To Hell with It All

That’s my attitude. To hell with it all. Let me explain.

Three very life-changing things have happened/come into my life in the last month. I want to detail them in this post, and I hope you will find encouragement in them as well.

The first: The Subtle Art of Not Giving a Fuck by Mark Manson

Incredible book. Incredible title. Incredible change in my mindset. This book is not about becoming a nihilist or flipping everyone you meet the bird. It’s about choosing what you give a fuck to. See, you’re given so many fucks (or cares, sorry Mom and Dad) in your life. It’s up to you to decide what you give a care to. For example, that bossy team member at work that seems to critique your every move? Don’t give that your fuck. Someone thinks ill (and probably wrong) of you? Don’t give that your fuck. Your fucks should go to you and yours, not them and theirs. Get your priorities straight. That’s my shift lately. I give all my cares and effort to my husband and child, myself, my God, my family, and my students. Not to an offhanded comment, not to someone else’s perception of me, and certainly not to anything that has the potential to bring me down. This book is so rich, and is about way more than bad words and cool attitudes. It’s about an outlook on life that will get you through life, sane and whole.

2. homecoming queen? by Kelsea Ballerini

I’ll link the video below because it’s that important to me that you give this song a listen. For the record, I was not homecoming queen of my high school. That went to a junior my senior year (conspiracy theory) but I digress. This song resonates with all the good girls, the try-hards, the yes men, the people pleasers. We hide behind a smile, say “fine” when things are not, and spend every ounce of energy on other people’s emotions and validations. My favorite line: “what if I told you the sky wouldn’t fall if you lost your composure, said to hell with it all.” Abso-freaking-lutely. To hell with it all. To hell with social media and doing everything for everyone else and fitting into a box I’ve outgrown. That’s not what I’m here for. I’m here for truth and honesty even if that’s ugly and can’t be influenced. I’m sacrificing my composure to be true to myself. Taking off the metaphorical crown and replacing it with the ball cap of authenticity. To hell with it all.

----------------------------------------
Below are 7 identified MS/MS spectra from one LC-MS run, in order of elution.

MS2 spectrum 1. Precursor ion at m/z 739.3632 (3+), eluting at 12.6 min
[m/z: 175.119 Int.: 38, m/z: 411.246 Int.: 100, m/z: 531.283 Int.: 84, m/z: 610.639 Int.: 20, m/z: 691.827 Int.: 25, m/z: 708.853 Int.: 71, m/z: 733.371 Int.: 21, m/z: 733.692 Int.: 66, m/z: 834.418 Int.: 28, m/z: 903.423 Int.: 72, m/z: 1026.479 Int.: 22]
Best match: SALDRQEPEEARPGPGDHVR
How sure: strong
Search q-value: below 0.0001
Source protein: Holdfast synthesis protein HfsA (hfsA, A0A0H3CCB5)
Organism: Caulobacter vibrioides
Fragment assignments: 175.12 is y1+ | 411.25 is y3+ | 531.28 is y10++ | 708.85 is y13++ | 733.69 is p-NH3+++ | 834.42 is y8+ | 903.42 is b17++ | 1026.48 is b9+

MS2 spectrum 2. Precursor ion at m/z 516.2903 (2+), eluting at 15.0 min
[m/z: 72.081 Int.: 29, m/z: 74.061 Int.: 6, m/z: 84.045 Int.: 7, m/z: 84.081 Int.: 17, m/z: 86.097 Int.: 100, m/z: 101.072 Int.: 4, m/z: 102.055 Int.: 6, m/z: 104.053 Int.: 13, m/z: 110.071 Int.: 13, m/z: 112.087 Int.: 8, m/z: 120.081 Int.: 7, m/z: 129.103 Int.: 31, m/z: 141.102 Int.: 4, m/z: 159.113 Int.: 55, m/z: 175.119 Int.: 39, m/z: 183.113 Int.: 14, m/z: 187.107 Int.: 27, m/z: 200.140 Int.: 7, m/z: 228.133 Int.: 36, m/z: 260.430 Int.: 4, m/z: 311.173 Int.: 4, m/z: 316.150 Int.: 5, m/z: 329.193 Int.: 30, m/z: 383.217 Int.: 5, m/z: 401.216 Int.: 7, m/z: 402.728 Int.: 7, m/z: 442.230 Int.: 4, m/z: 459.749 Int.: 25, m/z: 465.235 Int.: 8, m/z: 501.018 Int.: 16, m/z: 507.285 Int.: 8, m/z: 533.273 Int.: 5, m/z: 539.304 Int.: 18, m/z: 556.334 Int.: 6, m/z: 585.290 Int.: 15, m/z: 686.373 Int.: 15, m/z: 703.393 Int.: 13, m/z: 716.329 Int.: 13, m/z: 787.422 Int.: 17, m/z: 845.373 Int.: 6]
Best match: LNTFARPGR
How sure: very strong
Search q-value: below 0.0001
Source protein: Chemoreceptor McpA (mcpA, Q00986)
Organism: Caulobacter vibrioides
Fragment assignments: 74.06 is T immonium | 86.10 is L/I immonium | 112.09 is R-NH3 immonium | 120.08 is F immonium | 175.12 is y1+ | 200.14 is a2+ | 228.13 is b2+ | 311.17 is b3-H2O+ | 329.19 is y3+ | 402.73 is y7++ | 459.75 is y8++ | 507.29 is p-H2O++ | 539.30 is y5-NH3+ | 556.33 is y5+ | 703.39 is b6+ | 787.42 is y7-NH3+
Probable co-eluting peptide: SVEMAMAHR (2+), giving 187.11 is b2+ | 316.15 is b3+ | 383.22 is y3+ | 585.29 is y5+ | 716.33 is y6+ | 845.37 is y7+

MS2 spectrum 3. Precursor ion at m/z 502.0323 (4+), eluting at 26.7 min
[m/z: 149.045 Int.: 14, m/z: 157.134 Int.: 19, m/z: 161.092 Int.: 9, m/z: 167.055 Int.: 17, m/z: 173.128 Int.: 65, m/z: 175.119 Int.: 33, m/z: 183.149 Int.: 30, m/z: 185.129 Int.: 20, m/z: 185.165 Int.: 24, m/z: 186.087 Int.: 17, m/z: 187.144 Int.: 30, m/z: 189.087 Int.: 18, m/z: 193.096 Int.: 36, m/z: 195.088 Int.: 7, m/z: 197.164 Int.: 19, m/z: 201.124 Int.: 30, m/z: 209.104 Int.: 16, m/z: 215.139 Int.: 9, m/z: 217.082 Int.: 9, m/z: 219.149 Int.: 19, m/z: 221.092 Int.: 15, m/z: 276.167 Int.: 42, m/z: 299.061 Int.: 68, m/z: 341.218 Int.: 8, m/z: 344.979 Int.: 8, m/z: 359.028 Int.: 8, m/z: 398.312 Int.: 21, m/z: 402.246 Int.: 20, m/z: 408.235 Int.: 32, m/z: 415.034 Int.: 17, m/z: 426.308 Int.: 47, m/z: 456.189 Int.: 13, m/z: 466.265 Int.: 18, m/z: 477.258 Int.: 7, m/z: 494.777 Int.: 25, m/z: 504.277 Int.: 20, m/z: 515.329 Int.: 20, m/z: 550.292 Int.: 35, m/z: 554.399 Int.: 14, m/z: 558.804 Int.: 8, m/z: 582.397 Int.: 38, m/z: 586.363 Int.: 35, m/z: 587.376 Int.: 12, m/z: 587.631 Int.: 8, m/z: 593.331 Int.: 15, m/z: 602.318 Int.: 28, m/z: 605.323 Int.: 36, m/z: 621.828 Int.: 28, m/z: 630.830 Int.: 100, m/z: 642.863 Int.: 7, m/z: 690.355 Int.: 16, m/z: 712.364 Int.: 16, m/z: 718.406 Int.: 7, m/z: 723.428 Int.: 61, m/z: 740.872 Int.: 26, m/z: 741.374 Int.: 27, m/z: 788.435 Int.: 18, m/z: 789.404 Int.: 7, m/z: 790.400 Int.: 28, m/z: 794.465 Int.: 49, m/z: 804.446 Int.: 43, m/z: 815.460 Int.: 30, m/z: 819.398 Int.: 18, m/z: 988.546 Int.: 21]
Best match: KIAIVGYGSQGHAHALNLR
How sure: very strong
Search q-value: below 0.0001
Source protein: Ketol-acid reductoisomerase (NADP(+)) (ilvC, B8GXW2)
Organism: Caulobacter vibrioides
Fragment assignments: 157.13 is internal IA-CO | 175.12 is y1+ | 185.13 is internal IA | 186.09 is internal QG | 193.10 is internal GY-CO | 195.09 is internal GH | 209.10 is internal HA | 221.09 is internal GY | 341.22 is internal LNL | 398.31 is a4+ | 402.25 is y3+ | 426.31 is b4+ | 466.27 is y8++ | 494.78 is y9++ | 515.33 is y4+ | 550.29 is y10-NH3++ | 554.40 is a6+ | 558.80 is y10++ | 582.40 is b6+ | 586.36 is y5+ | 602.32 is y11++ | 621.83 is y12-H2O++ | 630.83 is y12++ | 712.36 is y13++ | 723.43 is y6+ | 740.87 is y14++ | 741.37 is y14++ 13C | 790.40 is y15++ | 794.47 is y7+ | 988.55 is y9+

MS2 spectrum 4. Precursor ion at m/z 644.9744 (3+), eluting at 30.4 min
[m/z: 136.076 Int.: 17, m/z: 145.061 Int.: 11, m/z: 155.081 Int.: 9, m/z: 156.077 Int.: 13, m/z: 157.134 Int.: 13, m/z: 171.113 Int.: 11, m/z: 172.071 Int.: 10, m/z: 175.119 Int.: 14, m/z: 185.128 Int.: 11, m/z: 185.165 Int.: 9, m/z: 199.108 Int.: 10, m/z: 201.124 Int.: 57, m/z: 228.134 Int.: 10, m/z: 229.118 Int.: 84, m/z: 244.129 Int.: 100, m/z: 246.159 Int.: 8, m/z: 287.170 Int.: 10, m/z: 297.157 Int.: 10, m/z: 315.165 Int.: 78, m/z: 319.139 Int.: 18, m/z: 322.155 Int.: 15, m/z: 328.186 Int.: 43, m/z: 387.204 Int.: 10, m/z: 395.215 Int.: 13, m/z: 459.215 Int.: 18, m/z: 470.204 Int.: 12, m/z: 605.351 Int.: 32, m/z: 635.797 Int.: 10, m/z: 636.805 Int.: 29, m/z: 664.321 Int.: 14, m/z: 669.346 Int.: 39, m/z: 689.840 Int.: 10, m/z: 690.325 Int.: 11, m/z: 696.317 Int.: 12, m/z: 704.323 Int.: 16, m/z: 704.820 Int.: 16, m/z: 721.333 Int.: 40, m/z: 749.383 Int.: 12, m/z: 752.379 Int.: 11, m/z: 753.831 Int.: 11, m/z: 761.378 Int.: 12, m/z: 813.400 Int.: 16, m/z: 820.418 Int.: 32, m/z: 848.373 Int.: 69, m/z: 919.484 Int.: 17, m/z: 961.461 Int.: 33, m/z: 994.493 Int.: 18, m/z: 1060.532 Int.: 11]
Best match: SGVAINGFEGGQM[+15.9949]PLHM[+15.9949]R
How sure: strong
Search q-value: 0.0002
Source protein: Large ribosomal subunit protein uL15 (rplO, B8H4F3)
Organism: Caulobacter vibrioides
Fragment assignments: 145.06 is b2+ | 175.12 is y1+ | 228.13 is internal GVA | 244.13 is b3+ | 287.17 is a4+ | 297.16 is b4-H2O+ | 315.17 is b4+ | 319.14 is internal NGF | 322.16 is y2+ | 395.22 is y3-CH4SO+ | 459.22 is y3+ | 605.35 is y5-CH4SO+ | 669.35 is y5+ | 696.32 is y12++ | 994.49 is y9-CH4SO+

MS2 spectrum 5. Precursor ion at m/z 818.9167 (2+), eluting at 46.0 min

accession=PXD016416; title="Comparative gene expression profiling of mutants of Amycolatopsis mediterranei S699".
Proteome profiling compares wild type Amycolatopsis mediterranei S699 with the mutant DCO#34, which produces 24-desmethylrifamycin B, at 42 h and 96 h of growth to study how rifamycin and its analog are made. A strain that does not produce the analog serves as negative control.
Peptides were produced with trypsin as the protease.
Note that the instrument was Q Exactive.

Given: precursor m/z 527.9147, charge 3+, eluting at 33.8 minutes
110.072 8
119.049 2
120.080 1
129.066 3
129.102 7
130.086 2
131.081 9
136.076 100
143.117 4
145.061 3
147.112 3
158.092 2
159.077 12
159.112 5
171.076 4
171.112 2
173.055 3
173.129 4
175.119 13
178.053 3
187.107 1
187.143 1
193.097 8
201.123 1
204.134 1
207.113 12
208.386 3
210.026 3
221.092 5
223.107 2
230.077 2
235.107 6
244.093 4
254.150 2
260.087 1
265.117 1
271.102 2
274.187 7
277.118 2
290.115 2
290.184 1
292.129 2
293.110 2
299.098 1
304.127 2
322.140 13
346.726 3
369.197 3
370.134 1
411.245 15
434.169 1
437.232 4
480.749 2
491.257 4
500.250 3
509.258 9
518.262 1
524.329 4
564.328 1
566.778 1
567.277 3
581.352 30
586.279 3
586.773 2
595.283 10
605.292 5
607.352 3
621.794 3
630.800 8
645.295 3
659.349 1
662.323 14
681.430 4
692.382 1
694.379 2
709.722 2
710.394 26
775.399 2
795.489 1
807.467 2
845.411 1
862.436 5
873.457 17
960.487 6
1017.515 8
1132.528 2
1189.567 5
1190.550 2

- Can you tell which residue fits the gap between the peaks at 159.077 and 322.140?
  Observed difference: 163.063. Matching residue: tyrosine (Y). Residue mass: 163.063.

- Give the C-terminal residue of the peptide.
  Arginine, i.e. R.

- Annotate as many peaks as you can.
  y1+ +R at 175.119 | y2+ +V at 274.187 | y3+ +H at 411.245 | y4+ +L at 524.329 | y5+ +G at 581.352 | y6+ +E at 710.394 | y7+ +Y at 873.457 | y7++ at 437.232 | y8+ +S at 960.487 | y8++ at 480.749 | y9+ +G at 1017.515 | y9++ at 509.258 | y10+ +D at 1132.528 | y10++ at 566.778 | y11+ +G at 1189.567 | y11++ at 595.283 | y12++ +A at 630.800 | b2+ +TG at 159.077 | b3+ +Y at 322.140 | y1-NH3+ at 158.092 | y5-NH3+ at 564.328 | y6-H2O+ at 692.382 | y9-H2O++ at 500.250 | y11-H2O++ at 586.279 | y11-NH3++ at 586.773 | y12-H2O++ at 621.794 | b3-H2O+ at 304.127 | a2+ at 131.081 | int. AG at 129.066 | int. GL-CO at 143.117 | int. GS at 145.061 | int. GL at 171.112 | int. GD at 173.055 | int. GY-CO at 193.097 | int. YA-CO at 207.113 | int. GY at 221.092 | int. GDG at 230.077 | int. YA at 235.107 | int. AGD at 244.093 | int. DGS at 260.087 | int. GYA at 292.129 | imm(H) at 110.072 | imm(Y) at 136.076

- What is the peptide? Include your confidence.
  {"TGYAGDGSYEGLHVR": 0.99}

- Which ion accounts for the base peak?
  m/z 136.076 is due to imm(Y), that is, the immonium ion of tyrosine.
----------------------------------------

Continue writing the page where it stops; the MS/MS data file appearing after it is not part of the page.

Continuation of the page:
3. Teachers, Write! in Houston, TX

Somehow, I conned some people into letting me take two days off work to go to a writing conference. At said conference, we were encouraged to take off our teacher hats and think of ourselves solely as writers for two days. Easy enough. But it challenged me in the best ways. I wrote pieces about my sweet husband that brought tears to his eyes. I wrote about my own disorder, read it to a group of forty strangers (while convulsing), and also made my mom cry. I cried too. It was an emotional experience. It made me grow as a writer and as a teacher. It truly changed me.

The most noteworthy occurrence of the whole conference happened on day two. Day one was spent writing fictional works, which isn’t my strong suite but was fun. Day two was spent writing nonfiction narratives. My cup, nay, my kettle of tea. However, the instructor made it quite clear through her text selection and response to my writing that she is less than fond of white women. Probably white people in general, but I got the feeling that she wasn’t impressed with the story I had to tell. After I vulnerably shared my piece on my growth as a wife, she responded with a simple “okay” and moved on. However, when the outspoken, young, black female shared her story of being a Southern Baptist who wore jeans to church, she gave a response worthy of Maya Angelou herself. “The shift in your perspective was phenomenal. I don’t know if that was on purpose but wow incredible job.” Okurrrr.

I understand that as a white person I have no room to talk about oppression or being a minority or being under or misrepresented. But in a society (or from a person) that preaches inclusion and acceptance, it would have been nice to have felt heard in this space. It felt the opposite of safe. It felt hostile and judgmental. I’m assuming she thought that because I am a young white woman I have no true burden to bear, no hidden scars, no story to tell. But boy is she wrong. My story is hidden in the depths of my heart. Not everyone gets to hear it yet. But it’s a story worthy of recognition and acceptance. It needs to be told and it damn sure matters. Not just to other white women but to humanity in general. She could even learn a thing or two from my story.

I exited the conference leaving only one comment on my evaluation form: “Represent ALL stories. Hear ALL stories. Acknowledge ALL stories. They matter.”

I am charged now more than ever to write and tell my story. I’m pretty sure the piece I shared with the large group today will become part of my memoir. My story.

These blessings and this mental shift have lead me to a new direction. Last week, I felt like the world’s worst mother, wife, teacher, you name it. I considered not teaching anymore to pursue an online boutique for boys clothing. (I know, right?)

But after I shared today, one of my group members said these words: “I could see you writing a whole book on that story.”

Whoa. Hey, God.

That was a God move.

I am right where I need to be, doing what I need to be, and making a difference. I need to stop worrying about what people think or expect of me and start being true to myself. I am a writer, a damn good one, and I have a story that needs to be told.

I hope you’ll look into the things I’ve mentioned, maybe spend a few of your fucks on them, and do something for yourself. You matter. Your story matters. And despite what anyone else says or thinks, you’re doing an incredible job.

Lose your composure and say to hell with it all.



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